• Prior to the disposal of used water, the company extracts and composts the fishs’ waste, which is later sold as fertilizer, and filters the water to a degree that it is cleaner than the condition in which it was received from the utility.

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Stakeholders

Any one that either eats fish or relies on fish for their wellbeing, primarily:

  • Consumers in developed countries that can buy the product.
  • Fishermen and fisherwomen in developing countries, who will benefit from healthier fish populations.
  • Ecotourism that will benefit from healthier ecosystems

Implementation

While every farm-fish consumed is one less fish caught in the wild, the fish-farm industry must grow tremendously in scale in order to be able to mover the needle on overfishing.

Step 1 – AquaMaof should continue to diversify its product line and increase the number of fish species it can grow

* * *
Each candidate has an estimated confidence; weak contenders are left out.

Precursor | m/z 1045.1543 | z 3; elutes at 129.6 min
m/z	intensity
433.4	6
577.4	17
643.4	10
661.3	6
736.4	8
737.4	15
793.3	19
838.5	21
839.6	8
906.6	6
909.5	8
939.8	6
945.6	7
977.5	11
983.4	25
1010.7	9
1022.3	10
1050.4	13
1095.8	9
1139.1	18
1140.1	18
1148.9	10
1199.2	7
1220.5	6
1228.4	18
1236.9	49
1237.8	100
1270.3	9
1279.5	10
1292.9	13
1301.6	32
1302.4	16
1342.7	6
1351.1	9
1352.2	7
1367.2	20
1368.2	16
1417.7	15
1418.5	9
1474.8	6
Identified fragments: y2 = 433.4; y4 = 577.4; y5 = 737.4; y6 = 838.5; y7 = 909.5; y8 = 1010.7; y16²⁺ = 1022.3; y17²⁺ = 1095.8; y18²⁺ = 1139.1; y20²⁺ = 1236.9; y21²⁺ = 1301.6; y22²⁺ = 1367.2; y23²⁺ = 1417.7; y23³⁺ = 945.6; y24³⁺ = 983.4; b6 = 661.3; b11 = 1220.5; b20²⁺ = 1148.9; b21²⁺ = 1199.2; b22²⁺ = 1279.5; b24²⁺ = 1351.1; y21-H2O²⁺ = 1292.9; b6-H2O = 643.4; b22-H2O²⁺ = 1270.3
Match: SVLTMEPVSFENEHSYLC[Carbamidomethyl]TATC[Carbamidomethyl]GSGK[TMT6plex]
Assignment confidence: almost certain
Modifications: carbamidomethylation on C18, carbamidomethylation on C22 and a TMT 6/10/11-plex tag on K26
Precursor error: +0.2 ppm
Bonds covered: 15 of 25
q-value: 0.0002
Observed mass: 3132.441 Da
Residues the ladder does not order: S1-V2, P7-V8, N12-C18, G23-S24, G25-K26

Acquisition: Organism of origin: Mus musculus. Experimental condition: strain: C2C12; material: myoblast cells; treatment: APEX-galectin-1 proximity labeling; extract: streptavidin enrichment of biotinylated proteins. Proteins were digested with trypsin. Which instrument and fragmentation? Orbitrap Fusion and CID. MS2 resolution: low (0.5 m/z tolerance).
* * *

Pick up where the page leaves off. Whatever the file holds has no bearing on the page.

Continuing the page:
Step 2 – Significantly increase its marketing and sales operations as well as look for additional ways to lower its costs (e.g. using renewable energy such as solar in their facilities)

Step 3 – Partner with large costumers such as grocery stores and restaurants that require premium products and become one of their key suppliers.

Company website – link

 

Response to Sylwia Zieba:

This is a cool solution! one of the things that I find interesting is that PROTEON is also involved in setting up a research and development institute to promote this field and render the use of Bacteriphage based solutions more mainstream.